For several months now I’ve been following the wonderful resources of ItalyMadeEasy.com. Manu, the founder and online Italian teacher is, by far, the best, and most engaging Italian language instructor that I’ve come across. A primary goal of ItalyWise.com has been to point people to be best information and resources to assist them in making the transition to living in Italy. I’d like to think of myself as someone who helps curate the best of the best when it comes to all things Italian.
Why do I love Manu’s style of teaching? Primarily for the following two reasons (though there are many more):
Manu is a native speaker.
While Manu has an excellent command of English, his first (and native) language is Italian. I strongly believe that this is essential to REALLY learning and understanding the many subtleties of speaking Italian. This will make you more successful in becoming part of the Italian culture.
He’s fun and engaging. This man LOVES teaching Italian.
I am the son of a gifted art teacher. My mom was widely recognized for her ability to ignite a love of art in her students. Manu, in my opinion, is equally gifted. You will never be bored under his tutelage.
Meet Manu in a series of YouTube videos specially done for ItalyWise.com
Manu and I are like-minded in emphasizing the importance of speaking Italian for anyone who wants to move to Italy. And, we’re not just talking about basic greetings and saying thank you.
This man has so much knowledge to share that I’ve decided to devote a series of upcoming posts to these videos. Six interview questions will help you understand why he is the best online Italian teacher on the planet! Manu will tell you a little about himself, and introduce the six interview questions that will be featured in the upcoming posts.
Be sure to take advantage of all the resources Manu has to offer for learning Italian!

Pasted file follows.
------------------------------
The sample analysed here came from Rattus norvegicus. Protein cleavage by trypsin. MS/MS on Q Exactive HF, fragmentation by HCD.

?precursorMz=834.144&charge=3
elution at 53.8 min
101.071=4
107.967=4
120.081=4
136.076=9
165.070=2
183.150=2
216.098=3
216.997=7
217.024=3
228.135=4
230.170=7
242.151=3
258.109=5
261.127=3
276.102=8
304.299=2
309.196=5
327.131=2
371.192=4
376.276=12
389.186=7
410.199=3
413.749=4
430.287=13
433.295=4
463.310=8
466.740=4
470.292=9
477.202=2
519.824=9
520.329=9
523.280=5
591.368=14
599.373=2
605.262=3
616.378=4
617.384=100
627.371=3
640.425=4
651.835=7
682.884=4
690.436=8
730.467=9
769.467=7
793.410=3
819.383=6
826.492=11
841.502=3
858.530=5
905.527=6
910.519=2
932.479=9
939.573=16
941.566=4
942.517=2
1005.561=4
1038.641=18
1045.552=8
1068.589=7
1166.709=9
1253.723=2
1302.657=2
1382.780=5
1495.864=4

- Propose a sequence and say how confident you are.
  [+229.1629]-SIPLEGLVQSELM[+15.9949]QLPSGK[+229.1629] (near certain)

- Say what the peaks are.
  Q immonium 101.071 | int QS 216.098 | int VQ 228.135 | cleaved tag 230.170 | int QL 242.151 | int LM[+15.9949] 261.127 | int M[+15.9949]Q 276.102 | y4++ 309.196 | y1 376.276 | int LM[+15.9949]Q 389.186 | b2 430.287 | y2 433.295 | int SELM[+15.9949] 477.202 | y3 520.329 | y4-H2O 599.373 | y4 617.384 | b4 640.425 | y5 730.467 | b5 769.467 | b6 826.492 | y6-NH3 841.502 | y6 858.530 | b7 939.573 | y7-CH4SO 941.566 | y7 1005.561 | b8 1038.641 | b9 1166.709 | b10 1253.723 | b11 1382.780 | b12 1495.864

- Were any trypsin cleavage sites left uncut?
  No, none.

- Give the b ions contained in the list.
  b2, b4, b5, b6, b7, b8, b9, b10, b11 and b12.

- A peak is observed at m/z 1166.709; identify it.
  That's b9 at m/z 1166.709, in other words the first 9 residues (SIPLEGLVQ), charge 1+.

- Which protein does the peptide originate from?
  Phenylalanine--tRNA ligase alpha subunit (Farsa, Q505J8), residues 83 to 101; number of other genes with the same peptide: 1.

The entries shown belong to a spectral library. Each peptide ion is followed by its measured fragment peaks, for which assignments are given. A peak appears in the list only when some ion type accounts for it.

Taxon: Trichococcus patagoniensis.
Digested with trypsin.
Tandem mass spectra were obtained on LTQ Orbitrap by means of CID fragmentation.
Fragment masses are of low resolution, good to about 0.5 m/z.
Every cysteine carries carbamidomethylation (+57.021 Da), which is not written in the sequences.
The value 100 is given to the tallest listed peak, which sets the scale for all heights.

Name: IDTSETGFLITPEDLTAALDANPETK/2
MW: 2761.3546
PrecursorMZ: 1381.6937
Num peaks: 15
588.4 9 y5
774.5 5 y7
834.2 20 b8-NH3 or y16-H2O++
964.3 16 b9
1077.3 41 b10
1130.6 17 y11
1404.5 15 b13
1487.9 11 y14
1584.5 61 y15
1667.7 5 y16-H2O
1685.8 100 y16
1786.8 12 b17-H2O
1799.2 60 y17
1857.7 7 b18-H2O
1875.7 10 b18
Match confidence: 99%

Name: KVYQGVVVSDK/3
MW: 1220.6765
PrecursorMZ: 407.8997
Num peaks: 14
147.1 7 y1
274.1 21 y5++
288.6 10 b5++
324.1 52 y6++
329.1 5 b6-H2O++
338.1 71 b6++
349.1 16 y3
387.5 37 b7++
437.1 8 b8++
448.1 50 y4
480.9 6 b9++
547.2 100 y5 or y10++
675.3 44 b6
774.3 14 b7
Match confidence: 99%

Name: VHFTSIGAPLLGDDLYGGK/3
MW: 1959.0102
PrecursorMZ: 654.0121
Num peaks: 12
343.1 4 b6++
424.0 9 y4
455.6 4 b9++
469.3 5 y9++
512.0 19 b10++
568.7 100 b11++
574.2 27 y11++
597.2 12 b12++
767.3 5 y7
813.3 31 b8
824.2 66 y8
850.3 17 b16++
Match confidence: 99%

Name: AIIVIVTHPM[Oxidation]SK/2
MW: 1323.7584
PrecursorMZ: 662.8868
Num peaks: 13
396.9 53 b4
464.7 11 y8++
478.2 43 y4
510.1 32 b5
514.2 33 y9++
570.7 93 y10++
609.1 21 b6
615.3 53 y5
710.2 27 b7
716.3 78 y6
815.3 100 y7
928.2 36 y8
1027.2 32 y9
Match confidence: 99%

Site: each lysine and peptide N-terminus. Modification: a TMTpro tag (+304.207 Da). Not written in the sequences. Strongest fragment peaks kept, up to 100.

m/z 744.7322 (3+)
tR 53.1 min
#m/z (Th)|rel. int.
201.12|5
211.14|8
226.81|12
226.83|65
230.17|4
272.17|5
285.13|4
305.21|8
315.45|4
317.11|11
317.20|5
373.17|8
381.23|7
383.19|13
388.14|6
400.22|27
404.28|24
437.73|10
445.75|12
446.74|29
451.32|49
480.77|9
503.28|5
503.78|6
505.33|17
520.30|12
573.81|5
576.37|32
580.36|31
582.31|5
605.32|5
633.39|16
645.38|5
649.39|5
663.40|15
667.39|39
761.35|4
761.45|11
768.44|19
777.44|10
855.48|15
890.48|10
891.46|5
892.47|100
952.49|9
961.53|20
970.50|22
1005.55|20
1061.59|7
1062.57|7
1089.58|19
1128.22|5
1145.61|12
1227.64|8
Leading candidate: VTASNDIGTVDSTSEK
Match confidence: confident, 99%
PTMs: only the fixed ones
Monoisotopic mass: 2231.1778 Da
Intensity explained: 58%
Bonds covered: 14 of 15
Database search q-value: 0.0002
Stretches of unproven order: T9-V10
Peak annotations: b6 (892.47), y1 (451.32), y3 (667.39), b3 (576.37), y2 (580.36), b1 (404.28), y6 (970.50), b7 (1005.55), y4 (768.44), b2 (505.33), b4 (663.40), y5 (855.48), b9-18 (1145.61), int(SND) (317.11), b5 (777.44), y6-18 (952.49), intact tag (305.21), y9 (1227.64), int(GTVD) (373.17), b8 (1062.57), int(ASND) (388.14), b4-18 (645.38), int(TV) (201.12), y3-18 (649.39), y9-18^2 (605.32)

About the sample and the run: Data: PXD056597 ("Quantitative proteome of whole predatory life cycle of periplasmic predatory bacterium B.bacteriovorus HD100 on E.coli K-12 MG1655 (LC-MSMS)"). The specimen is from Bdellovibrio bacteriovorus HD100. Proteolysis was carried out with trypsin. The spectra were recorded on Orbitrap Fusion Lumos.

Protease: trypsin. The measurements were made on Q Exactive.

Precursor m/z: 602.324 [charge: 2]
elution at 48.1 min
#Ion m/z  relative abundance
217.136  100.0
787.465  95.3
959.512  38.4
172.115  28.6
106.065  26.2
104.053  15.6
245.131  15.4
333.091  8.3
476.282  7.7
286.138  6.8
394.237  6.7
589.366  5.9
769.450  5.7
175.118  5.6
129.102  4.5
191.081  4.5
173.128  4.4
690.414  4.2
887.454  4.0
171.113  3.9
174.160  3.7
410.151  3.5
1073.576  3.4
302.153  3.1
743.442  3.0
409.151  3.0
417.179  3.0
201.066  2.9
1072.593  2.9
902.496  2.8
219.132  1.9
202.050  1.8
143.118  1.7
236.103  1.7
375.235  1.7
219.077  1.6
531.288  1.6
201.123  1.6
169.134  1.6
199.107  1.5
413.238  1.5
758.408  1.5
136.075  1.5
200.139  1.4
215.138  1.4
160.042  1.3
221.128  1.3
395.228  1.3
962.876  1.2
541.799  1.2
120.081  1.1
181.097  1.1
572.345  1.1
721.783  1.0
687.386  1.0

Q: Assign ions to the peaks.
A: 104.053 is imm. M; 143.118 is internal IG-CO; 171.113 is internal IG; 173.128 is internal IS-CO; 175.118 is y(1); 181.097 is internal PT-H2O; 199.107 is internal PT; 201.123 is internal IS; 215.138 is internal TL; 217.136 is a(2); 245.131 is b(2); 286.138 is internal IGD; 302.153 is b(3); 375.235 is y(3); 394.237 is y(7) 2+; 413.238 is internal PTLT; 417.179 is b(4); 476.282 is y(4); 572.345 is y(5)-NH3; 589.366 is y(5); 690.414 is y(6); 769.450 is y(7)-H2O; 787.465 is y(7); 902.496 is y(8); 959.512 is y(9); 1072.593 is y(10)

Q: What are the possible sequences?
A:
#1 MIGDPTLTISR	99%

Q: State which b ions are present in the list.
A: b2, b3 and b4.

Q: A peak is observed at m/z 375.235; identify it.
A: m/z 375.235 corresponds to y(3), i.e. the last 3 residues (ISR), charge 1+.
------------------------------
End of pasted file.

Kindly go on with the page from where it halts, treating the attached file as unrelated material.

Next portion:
Last Thursday we packed a small overnight bag, and took the twenty-five minute train ride from Treviso to Venice’s Santa Lucia train station. We’d found a great last minute deal at the Palazzetto Madonna, a fairly new four-star hotel in San Polo. We found it on hotels.com, our new favorite source for accommodations worldwide. I’d been wanting, for several weeks, to give myself a photo assignment at Venice’s fish market, called La Pescheria di Rialto since it’s at the northwest corner of the Rialto bridge.
Faces richly etched with character abound at the Venice fish market.
As I write this, I realize what an understatement it is. I hit the jackpot of photo opps. I hope you’ll agree as you see just four of my favorite images taken during this recent excursion.
Okay, I’m letting you know up front that this isn’t going to be a glamorous or creative post. But, it IS highly practical, so if you’re serious about living in Italy for more than ninety (90) days, you’d better be prepared to address what is involved in getting your Italian residency permit, and your Italian residency card.
Permits for Italian residency – The Permesso di Soggiorno.
People who’ve come to Italy with the visa allowing a year’s stay (for an elective residency visa), are required, for stays over ninety (90) days, to make application for a permit to stay, or a permesso di soggiorno (read my post about it here). The process is pretty straightforward, and already you’ll have pulled much of the required documentation for the process of getting your Italian visa (read my post about the visa process, but check with your Italian consulate for the latest checklist).
Depending on where you live in Italy, the residency permit processing times are vastly different. In Perugia, permesso di soggiorno elective residency permits have been taking up to six months. Other places turn around the permits in just weeks. So, research what to expect in your area and plan accordingly.
Wrought-iron railings adorn the bridges of Venice and provide unique views of the canals.
I’m in heaven when I’m meandering through the confusing and mysterious streets, alleyways, and canals in Venice. I can’t imagine ever tiring of the discoveries every one of my journeys there yields – especially when I change my perspective. The world transforms.
Early on in life, when I was a mere teenager beginning to plumb the depths of creative possibilities, my dear artist mother began teaching me about the power of perspective. With me, and with her other students I always marveled out how she could coax, so adeptly, a person from a rigid way of seeing things to a different perspective. Suddenly the world would take on new life. And, well before a camera became my regular companion, Momma Liz taught me how to use my hands to create a makeshift viewfinder. I’m fortunate this was part of my early training, because it has stayed with me ever since.
I’ve chosen the photo above because, for me it demonstrates a completely different vantage point – one that came about by moving from my usual perspective and being willing to reposition myself. Often times this means getting out of my comfort zone – literally and figuratively.